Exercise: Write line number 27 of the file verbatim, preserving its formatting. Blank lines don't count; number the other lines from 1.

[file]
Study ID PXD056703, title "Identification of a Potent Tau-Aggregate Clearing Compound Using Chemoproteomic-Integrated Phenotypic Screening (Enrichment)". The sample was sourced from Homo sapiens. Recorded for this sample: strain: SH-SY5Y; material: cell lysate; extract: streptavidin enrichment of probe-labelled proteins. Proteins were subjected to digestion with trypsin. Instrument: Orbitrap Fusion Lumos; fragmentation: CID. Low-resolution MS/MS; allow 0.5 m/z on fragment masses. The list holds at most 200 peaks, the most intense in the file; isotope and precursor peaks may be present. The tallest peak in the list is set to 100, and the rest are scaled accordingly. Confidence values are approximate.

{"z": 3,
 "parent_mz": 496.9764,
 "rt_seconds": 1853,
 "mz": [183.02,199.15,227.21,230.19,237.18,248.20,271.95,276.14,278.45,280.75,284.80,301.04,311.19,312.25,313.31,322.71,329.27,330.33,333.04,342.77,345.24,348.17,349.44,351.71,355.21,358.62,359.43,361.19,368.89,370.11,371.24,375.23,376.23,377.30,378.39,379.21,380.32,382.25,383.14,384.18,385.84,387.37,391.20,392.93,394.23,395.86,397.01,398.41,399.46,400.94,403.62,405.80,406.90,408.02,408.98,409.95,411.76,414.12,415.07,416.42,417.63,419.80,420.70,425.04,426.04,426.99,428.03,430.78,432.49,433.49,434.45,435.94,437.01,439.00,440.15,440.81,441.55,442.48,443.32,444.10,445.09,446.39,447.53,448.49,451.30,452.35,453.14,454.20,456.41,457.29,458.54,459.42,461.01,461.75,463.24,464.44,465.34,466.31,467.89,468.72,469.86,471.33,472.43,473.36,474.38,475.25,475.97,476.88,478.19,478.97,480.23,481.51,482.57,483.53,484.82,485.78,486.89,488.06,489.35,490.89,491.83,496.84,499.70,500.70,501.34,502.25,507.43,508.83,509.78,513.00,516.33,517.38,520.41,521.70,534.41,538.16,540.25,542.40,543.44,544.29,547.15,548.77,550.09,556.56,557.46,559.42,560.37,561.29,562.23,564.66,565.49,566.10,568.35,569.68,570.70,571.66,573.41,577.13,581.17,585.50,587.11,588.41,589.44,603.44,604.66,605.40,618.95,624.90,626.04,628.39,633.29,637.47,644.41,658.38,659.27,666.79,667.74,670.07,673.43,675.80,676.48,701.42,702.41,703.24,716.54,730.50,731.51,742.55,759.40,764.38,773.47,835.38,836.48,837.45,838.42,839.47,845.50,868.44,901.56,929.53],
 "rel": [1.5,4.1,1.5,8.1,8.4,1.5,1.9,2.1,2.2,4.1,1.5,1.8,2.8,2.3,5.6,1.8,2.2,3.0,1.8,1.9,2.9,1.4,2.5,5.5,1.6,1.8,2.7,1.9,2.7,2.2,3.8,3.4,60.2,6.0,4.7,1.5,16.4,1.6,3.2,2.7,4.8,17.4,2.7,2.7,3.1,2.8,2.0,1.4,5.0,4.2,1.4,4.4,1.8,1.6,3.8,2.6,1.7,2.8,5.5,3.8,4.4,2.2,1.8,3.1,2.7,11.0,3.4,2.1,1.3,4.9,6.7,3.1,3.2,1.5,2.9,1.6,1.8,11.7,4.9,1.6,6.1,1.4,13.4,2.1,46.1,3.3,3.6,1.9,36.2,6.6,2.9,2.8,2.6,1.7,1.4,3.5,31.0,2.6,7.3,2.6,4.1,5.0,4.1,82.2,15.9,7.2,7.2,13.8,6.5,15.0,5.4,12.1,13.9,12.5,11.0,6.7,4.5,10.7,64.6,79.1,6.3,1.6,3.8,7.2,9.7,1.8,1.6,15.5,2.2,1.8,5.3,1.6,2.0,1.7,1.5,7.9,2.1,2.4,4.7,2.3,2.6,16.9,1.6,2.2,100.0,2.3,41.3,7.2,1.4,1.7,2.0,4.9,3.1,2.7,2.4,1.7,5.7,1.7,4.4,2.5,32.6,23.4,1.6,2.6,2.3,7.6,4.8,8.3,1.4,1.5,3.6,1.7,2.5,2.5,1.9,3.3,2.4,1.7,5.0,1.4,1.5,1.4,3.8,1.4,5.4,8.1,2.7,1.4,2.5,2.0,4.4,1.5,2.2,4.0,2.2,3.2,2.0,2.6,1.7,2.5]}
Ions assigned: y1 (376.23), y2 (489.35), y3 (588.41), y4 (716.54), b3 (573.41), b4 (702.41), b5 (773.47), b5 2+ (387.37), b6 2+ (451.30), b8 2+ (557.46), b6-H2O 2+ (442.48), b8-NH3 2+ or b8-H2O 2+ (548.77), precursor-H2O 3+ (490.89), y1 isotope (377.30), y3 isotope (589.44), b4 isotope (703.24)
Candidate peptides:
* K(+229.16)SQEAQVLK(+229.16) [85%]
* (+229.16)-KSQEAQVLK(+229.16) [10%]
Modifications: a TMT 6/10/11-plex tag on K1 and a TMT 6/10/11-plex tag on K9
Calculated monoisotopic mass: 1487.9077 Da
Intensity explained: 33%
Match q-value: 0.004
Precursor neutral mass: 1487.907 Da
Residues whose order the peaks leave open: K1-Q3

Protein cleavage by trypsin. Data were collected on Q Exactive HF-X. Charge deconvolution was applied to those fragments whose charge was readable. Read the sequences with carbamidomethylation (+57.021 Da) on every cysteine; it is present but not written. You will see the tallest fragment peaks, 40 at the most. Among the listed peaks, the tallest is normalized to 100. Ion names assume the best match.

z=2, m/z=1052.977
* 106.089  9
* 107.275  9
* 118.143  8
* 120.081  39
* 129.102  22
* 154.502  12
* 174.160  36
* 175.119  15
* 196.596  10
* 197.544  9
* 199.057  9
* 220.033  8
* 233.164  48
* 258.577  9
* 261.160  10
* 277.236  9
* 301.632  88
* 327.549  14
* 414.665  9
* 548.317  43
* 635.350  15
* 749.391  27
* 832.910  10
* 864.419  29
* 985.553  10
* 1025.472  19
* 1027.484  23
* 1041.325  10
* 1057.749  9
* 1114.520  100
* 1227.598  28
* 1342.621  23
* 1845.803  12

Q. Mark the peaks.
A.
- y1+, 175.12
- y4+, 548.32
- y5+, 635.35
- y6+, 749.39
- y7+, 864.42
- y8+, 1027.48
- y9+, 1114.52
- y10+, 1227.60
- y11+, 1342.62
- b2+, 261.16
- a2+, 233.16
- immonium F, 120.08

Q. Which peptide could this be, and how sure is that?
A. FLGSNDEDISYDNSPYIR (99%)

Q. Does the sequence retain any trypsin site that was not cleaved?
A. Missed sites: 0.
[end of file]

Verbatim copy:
* 196.596  10